Actually, I think it usually takes something like this, or the scandal in the Boy Scouts, etc, to remind people that oh yeah, sometimes it’s boys who are targeted en masse for sexual abuse. I suspect we don’t often think about it because, as it turns out, many men don’t feel like they can talk about having been abused.
That’s why it was a bit heartbreaking to read Phil Goldstein’s recent opinion piece:
As Phil points out, for a variety of reasons, male survivors tend not to talk about being an abuse victim, and the numbers back that up.
Research from Scott Easton, an associate professor in the mental health department at Boston College’s School of Social Work, found that it takes “between 17.2 and 21.4?years, on average, before survivors of CSA tell someone about their experiences, and the longer the delay before disclosure, the more serious the symptoms are” from the abuse later in life.
For men, that timeline is even longer. “Male survivors typically do not disclose their histories of sexual abuse and assault for 20 to 25 years,” Joan Cook, a professor of psychiatry at the Yale School of Medicine, and Amy Ellis, an assistant professor and director of the Trauma Resolution & Integration Program at Nova Southeastern University, have written. “They may deny, minimize, or fail to see the connection between sexual abuse and subsequent mental health difficulties. Sometimes they dissociate and do not fully register or remember what happened.”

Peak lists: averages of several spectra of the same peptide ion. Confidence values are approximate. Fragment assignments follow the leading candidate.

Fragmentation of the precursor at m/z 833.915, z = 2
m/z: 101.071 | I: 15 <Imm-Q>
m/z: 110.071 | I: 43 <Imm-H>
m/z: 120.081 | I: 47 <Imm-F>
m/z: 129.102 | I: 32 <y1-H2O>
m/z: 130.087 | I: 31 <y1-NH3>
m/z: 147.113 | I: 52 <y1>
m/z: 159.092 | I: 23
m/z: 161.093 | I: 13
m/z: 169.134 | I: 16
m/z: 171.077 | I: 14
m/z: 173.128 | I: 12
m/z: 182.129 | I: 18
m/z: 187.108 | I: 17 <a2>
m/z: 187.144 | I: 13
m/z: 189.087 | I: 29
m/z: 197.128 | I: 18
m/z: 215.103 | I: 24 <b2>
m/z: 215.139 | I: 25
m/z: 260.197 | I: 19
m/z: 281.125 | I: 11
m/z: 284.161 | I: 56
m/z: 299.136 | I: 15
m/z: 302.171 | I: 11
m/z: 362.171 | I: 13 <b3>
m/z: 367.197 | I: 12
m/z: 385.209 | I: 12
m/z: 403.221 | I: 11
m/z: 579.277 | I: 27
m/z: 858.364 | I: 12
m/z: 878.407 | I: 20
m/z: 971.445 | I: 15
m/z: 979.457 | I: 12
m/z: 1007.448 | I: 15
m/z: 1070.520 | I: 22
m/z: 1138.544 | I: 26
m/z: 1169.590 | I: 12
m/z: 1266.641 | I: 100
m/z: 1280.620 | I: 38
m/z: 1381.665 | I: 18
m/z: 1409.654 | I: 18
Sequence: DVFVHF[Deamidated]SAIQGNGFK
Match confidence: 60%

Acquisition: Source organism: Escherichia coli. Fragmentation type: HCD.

Phil continues to talk more about some of the reasons for this, so please go read the whole piece, but the thing that I have seen so many times, including in my own experience, is that many times, male survivors have had it so ingrained in them that boys don’t get sexually assaulted, or raped, that they don’t even realize they were victims of sexual abuse until later in life. It usually takes hearing or reading some other male survivors telling their stories of abuse before they even put it together.
So, while this investigation, and others like it, are shocking and painful, this is important. Those survivors deserve to have their stories told, the truth revealed, and every other man out there who’s been abused in similar circumstances needs to see their story for what it is so that they can begin to heal.
So, survivors, keep telling your stories and keep elevating the voices of other survivors as they tell theirs. You never know who’s life will be changed by seeing it.